Billionaire tech entrepreneur Mark Cuban has proposed a solution for income inequality that doesn't involve dismantling capitalism: Business owners should give all their employees equity.
"The biggest issue for entrepreneurs, for capitalists, for those of us who are successful is, if someone is only going to be paid by the hour...they're always going to fall behind," Cuban told Recode Decode with Kara Swisher at the 2019 SALT Conference in Las Vegas. "And income distribution is … [the] disparity is going to get wider and wider."
So, said Cuban, "We as entrepreneurs have got to make a point to give stock to everybody that works for us. Period. End of story. No exceptions, because that's the only way people are going to get any type of equity appreciation."
If entrepreneurs give their employees an ownership stake in the company, then employees can reap the benefits of its success as the value of the stake grows, said Cuban, often substantially.
Uber's first employee, Ryan Graves, for example, is now worth more than a billion dollars thanks to the company stock he got as part of his employment. And many of Cuban's former employees became millionaires, he tells CNBC Make It.
Cuban says that he gave all his employees stock at the two companies he founded — Microsolutions, a computer consulting service he sold to Compuserve in 1990, and Broadcast.com, an online streaming service he sold to Yahoo in 1999 for almost $6 billion in stock.
"300 out of 330 [Broadcast.com] employees became millionaires" at the time of its sale, Cuban tells CNBC Make It.
Giving employees a stake in the company they work for is feasible for small companies as well as larger companies, Cuban tweeted Monday. "Small business are the ones best situated to offer equity. They are more like families."
According to Cuban, "capitalism isn't bad. It's when capitalists don't pay attention" that bad things can happen," he told Swisher. "Our country is a lot like running a business...you can't just look at the short term in the immediate aspect, you've got to look at the long term," he said.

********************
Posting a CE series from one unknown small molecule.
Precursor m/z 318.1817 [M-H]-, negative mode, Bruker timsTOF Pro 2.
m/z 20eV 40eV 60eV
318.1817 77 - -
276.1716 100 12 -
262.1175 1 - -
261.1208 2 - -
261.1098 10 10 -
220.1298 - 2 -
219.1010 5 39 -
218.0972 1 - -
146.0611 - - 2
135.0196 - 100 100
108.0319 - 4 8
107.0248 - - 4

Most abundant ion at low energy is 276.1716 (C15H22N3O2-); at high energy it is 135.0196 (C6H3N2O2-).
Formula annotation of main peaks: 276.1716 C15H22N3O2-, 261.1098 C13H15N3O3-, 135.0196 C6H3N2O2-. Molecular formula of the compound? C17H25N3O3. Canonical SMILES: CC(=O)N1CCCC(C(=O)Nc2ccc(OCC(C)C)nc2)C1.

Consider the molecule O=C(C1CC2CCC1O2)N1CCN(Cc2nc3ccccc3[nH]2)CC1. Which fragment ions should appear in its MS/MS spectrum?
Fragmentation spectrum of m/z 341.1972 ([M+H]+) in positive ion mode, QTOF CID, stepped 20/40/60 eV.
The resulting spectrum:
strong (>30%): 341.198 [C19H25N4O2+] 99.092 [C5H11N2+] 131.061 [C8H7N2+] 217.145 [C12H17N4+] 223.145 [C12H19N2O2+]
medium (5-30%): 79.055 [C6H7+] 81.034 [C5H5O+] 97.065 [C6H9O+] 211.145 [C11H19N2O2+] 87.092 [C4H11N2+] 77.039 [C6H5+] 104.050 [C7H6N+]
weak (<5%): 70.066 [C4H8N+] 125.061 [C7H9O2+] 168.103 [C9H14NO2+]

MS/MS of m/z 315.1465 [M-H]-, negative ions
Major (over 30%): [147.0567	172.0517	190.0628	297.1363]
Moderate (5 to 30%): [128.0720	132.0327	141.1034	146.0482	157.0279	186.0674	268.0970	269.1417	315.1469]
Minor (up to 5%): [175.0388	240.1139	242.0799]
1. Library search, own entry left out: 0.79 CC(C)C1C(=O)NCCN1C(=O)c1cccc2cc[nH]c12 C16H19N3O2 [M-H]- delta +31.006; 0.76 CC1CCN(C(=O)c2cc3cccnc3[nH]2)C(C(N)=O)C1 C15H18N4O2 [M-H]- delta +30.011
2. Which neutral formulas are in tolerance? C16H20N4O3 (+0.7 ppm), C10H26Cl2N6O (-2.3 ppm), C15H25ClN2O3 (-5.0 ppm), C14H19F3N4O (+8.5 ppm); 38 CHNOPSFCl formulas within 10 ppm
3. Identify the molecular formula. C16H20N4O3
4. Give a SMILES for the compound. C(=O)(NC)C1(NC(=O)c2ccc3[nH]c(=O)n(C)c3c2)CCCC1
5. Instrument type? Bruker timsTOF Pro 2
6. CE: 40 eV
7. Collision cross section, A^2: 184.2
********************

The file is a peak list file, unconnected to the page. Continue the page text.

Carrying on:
Other billionaires have recently commented on capitalism in the U.S.
Billionaire hedge fund guru Ray Dalio said capitalism is not working for the majority of people and said President Donald Trump should declare the current wealth gap "a national emergency." As of 2018, the world's richest 26 people own the same wealth as the poorest half of the world, according to Oxfam International's annual report on wealth inequality published in January.
"Now you can say I'm biased because this system has worked very well for me, and I feel — I plead guilty to that," Gates told CNN's Fareed Zakaria in February.
"But as I look overall at the capitalist economies, there are a lot of good things doing, and I think you can tune the tax parameters and get way more equity and get some additional government services and still be in the same basic framework."
Buffett has also said that people who do not have skills that are marketable in this economy should receive better support from the government.
"A rich family can handle if they've got six children and one of them isn't as good in the market.... They take care of him," Buffett said in February. "So we can take care of people and we should. But we shouldn't screw up the market system."
This story has been updated.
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